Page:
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Asco: Elite of the Obscure, A Retrospective, 1972–1987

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Los Angeles County Museum of Art ,
Sep 04, 2011 - Dec 04, 2011
Los Angeles, CA, USA

Asco: Elite of the Obscure
by Mariola Alvarez

These days catalogues are less a take home reminder of an exhibition and more of a self-contained archive, scholarly tome or a full-blooded vindication. In the case of the Asco catalogue, it is all three, as well as a guide to understanding works that within the museum installation remained a bit of a sphinx. ASCO: Elite of the Obscure, A Retrospective, 1972-1987 serves as the title for both the exhibition and catalogue, curated and edited by C. Ondine Chavoya and Rita Gonzalez, and organized by the Los Angeles County Museum of Art (September 4, 2011 to December 4, 2011) and the Williams College Museum of Art (February 4 to July 29, 2012). Based in Los Angeles, Asco was an art group that included the artists, Harry Gamboa, Jr., Gronk, Willie F. Herrón III, and Patssi Valdez. Yet to receive a retrospective exhibition at a major museum, nor a scholarly monographic treatment, Asco deserves the accolade offered them by Chavoya and Gonzalez. The opening of the exhibition in Los Angeles marked a major coming out for the group and for Chicano artists in a city where they have often been glossed over within the historical marking of L.A. art and marginalized within the city’s exhibition and curatorial practices. The exhibition formed part of a much larger initiative by the Getty Museum called Pacific Standard Time: Art in L.A. 1945-1980, which funded museums and galleries across the Southern California region to research and exhibit works produced in the area. As a result, ASCO: Elite of the Obscure became one node in the network history of L.A. art being told in the present moment. This historical re-evaluation places Asco now within the canon of contemporary art as both representative of L.A. art and Latino art, a relationship that was not always tenable or friendly.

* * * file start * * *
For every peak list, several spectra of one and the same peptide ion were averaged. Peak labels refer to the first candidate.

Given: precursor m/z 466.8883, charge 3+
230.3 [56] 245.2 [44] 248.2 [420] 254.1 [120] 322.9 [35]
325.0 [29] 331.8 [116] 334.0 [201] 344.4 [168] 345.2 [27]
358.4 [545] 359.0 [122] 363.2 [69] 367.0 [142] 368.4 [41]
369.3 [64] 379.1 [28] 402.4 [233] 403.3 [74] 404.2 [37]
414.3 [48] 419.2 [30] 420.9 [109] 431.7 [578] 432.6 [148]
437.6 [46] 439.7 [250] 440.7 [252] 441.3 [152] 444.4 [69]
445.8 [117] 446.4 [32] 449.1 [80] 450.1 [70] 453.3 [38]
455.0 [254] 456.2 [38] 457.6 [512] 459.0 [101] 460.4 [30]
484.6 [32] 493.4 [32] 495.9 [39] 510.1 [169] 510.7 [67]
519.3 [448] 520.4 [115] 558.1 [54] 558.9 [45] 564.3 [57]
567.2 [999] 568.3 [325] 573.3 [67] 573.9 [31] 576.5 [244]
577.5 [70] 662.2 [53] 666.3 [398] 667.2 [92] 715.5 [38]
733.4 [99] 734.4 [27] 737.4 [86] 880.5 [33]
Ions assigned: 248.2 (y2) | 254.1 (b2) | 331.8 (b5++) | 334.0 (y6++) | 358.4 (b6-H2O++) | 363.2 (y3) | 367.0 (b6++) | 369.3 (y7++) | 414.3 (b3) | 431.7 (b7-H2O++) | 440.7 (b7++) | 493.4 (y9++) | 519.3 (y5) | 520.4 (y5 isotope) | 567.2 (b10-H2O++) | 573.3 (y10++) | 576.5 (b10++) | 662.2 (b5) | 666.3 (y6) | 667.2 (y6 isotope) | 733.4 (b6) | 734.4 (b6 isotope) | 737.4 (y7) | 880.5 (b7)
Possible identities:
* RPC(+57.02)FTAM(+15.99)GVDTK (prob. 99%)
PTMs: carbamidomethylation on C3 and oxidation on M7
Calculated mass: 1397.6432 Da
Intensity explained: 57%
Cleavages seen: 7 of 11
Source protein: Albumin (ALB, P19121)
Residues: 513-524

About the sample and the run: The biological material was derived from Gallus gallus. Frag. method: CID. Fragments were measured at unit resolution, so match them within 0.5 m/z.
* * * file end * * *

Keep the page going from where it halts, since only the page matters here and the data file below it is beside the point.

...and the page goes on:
The story of Asco is the story of Los Angeles, and thus its inclusion in Pacific Standard Time writes the history of art from California as one that included discrimination against artists and the racial mapping of the city. Asco most famously countered these exclusionary practices with their Spray Paint LACMA when in 1972 they spray painted their individual names on the walls of the museum and made themselves present. The richness and complexity of Asco’s inter-media art production, in evidence at the exhibition and in the catalogue, was due to its intimate and specific engagement with the city of Los Angeles. The members of Asco became friends in the 1960s when they were in high school in East Los Angeles. Their neighborhood often served as a setting for their performances, but not just as a backdrop, instead the neighborhood was a central player in the formation of their ideas and practices. Any discussion of their work must engage with the history of place and how geography operates to organize and set apart groups of people. The East Side of Los Angeles was and remains a low income and Hispanic neighborhood, in stark contrast to the West Side, which houses LACMA and the Getty Museum and the art scene most often considered central to the making of contemporary L.A. art. Asco’s practice reacted to this geographical division and the resultant segregation of communities in the arts, as much as it also critiqued local practices of Chicano representation, especially the tradition of figurative murals and object-based production. The limitations of the exhibition especially could be found here in the impossibility to make visible the histories of Los Angeles for viewers unfamiliar with the literal and symbolic geography of the city. Though the exhibition included wall texts to introduce the stages of Asco’s art and its "numerous conceptual underpinnings," the neat organization and display of the works often transformed them into pure fine art photography. I would have liked to see more of the messiness and bad taste at the heart of Asco’s practice reflected in the presentation of the LACMA galleries. Chavoya and Gonzalez clearly decided to use the catalogue as the place to consider multiple interpretative frames for Asco’s conceptual art and performances, rather than fill the galleries with excessive explanatory wall texts.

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